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Reviewed by:
  • Whose Detroit?: Politics, Labor, and Race in a Modern American City
  • George P. Mason
Whose Detroit?: Politics, Labor, and Race in a Modern American City. By Heather Ann Thompson. Ithaca, NY: ILR/Cornell University Press, 2004. 304 pp. $45.00 hardback, $19.95 paper.

Heather Thompson's Whose Detroit?, an aptly titled book, examines the social, economic, and political origins of the post-war conflict among radicals, conservatives, and liberals which shaped the Motor City. Thompson specifically focuses on the crisis-ridden period of 1967-73, including events [End Page 93] surrounding the 1967 Detroit rebellion, and "argues more broadly for rethinking our received wisdom about the fate of postwar American cities, liberal politics and the U.S. labor movement." Thompson provides a comprehensive, rich and vibrant analysis of Detroit which integrates race, class, and gender into an examination of the complex and inexorable interrelationship between urban transformation and organized labor. Whose Detroit? provides a timely examination of the historical and social processes which will certainly provide a model for expanding our understanding of current problems facing cities and organized labor.

While Thompsonexamines the urban, political, and labor dimensions, and the interrelationship between these phenomena, this book is much more than simply a story of urban decay and the decline of organized labor. The author has developed a conceptual framework which demonstrates how individual agency intertwines with a social structure defined by race, class, andgender inequity. She skillfully challenges many prevailing premises and assumptions of urban decay and the fate of labor including the "problematic assumptions about the character of cities, politics and labor circa 1980."

The narrative Thompson employs demonstrates how "the U.S. labor movement always had more power over its destiny than its leaders imagined." She successfully argues that the problems are much more complex than a simple dichotomy of liberal versus conservative or black versus white, and she deftly connects the fate of organized labor and urban politics to actions of the Detroit Police Department (through its infamous Red Squad and STRESS unit—known to city blacks "as little more than an all-white, DPD-sanctioned vigilante organization"), the courts, politics, violence, religion, black nationalism, the development of Revolutionary Union Movements among black UAW rank and file, and even segregationist support for George Wallace among white UAW workers.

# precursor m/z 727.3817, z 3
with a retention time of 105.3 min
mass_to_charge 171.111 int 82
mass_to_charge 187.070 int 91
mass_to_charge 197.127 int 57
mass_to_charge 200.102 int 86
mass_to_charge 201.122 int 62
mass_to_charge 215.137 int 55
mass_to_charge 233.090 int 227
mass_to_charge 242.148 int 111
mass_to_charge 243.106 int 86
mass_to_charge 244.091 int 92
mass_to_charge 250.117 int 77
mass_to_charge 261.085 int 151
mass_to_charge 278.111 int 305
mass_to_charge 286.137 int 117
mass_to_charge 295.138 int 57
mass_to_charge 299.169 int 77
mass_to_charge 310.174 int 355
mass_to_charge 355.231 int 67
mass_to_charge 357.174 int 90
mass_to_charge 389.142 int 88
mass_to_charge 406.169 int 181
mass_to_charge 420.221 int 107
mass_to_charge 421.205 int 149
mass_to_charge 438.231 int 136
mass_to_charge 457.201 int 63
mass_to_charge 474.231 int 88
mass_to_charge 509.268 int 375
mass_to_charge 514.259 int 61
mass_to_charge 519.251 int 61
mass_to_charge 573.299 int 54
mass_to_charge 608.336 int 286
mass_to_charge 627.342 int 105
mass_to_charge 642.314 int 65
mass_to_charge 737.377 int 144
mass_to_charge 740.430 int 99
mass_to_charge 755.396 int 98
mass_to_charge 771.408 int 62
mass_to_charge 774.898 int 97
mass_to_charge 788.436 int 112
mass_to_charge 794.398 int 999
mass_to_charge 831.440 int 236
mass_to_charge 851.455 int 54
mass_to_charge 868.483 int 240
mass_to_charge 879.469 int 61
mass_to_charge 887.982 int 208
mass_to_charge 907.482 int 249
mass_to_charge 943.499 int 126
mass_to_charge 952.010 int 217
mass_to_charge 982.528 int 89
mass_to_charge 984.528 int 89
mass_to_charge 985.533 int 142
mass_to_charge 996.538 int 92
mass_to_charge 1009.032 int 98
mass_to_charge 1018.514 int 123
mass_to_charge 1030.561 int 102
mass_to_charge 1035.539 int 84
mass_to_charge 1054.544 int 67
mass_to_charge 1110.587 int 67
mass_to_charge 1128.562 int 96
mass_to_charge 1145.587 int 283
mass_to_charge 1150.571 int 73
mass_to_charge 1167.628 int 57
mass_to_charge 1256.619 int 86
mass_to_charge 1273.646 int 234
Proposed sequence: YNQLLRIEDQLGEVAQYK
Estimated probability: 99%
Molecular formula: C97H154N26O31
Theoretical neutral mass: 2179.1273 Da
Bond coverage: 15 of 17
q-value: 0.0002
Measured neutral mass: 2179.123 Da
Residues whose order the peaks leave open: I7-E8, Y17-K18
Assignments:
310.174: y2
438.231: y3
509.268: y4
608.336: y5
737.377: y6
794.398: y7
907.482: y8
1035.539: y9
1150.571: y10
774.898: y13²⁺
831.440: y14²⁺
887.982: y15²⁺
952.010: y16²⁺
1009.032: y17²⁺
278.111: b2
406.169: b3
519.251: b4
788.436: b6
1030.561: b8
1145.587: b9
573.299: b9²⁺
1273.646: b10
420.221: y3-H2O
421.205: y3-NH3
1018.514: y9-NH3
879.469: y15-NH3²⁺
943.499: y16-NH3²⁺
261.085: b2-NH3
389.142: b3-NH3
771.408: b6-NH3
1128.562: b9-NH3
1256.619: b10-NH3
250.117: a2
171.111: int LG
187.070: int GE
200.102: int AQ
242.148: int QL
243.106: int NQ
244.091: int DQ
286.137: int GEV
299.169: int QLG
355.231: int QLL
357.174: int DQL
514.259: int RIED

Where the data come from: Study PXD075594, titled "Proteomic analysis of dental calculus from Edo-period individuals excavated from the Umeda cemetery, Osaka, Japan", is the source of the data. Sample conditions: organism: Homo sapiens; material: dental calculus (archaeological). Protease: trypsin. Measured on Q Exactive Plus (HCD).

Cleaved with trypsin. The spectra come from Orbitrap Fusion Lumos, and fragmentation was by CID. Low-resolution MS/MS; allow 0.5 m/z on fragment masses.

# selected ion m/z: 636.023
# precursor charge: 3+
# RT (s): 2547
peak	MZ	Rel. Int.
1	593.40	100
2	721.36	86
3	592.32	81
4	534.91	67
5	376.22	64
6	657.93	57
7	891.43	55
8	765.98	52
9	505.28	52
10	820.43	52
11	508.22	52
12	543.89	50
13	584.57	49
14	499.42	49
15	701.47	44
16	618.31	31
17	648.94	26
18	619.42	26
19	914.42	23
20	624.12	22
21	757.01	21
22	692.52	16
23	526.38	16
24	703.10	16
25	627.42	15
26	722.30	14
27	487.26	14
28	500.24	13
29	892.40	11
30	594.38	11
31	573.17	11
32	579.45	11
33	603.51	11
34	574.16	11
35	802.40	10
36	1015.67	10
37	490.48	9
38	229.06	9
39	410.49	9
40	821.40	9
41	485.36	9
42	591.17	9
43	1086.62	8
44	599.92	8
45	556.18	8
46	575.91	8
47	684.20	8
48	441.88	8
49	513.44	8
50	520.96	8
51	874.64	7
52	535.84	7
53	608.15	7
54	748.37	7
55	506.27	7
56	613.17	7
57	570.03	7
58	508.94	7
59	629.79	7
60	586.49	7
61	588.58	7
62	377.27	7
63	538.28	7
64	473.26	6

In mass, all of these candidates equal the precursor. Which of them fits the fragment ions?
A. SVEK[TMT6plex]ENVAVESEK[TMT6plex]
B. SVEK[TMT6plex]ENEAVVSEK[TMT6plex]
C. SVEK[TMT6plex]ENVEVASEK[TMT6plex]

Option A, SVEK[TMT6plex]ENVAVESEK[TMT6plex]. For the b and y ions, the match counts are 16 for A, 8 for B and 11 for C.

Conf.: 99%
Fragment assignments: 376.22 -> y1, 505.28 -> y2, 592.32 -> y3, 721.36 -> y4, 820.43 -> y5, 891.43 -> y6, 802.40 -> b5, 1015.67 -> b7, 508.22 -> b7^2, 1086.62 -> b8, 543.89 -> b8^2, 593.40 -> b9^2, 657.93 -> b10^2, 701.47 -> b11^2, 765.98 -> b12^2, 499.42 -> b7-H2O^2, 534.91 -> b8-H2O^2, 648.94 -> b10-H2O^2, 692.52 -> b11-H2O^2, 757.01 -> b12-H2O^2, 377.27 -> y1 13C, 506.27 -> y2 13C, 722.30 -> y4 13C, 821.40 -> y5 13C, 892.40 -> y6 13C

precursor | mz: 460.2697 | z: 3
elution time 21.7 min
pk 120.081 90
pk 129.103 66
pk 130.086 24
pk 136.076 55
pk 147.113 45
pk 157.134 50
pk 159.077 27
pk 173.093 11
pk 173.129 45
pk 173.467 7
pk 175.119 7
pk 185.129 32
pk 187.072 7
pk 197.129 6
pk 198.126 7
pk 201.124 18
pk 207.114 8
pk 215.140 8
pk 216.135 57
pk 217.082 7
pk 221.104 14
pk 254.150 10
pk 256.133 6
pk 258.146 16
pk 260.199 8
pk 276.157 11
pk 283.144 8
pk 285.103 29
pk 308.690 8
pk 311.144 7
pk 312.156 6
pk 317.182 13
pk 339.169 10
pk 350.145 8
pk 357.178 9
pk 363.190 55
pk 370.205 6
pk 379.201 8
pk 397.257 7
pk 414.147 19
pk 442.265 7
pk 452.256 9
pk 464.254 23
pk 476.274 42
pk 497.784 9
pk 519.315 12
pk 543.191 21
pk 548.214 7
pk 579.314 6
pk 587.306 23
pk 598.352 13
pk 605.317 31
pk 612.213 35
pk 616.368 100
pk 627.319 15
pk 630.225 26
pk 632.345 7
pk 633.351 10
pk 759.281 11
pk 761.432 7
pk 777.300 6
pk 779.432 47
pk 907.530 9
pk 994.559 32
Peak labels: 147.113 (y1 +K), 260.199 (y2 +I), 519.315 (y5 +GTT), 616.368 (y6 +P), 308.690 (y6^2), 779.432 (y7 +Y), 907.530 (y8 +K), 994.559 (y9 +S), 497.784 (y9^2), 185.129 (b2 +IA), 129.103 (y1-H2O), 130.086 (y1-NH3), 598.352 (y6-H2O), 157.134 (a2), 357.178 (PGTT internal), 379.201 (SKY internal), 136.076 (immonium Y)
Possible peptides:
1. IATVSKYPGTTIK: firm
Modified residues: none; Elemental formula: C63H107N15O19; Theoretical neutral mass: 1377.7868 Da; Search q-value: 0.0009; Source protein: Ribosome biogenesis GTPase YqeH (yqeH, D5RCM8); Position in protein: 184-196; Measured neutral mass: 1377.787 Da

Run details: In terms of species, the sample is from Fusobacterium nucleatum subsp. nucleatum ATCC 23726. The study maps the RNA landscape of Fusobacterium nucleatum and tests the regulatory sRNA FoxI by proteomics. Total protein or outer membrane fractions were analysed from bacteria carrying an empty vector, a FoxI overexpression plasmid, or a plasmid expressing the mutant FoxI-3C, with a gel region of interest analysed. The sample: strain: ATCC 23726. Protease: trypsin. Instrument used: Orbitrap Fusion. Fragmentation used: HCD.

Thompson uses considerable evidence in her examination to illustrate how simple explanations or dichotomies will not suffice. Throughout Whose Detroit? the reader is presented with a micro-history of Chrysler UAW autoworker James Johnson Jr.—a micro-history exemplifing the particular class and racial inequality which developed in the post-war period. Just as many Detroit blacks in 1967 responded rebelliously to the failed promise of liberalism and the Great Society, James Johnson Jr. responded—to the social inequality, horrendous and dangerous working conditions at Chrysler's Eldon Avenue plant, and UAW officials who "considered black radicals in both the city and in the plants extremely dangerous to the union"—by killing two foremen and a job-setter on the shop-floor. Thompson connects the micro-history of Johnson to the larger social questions by guiding the reader through the myriad of facts [End Page 94] in court records, considerable archival collections, numerous print medium, personal interviews, and a thorough examination of existing examinations.

Whose Detroit? is a refreshing examination of the Motor City which will add considerably to the literature and debate surrounding the role and fate of labor in social transformation. The book may be criticized for trying to do too much and not providing enough historical specificity. Another criticism that Thompson may face surrounds the use of the micro-history, which gives the book the read of an excellent drama in which race and class are shown to permeate social and political life at so many levels. Finally, the categorization of conservative whites and liberals may be a brush too easily and broadly used with insufficient evidence or definition—even though she is accurate, given the history of Detroit.

Whose Detroit? is an exceptional and well-written narrative that is worth reading for its own sake. This book is an absolute must for any study on Detroit, as it examines much of what...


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pp. 93-95
Launched on MUSE
Open Access
Archive Status
Archived 2007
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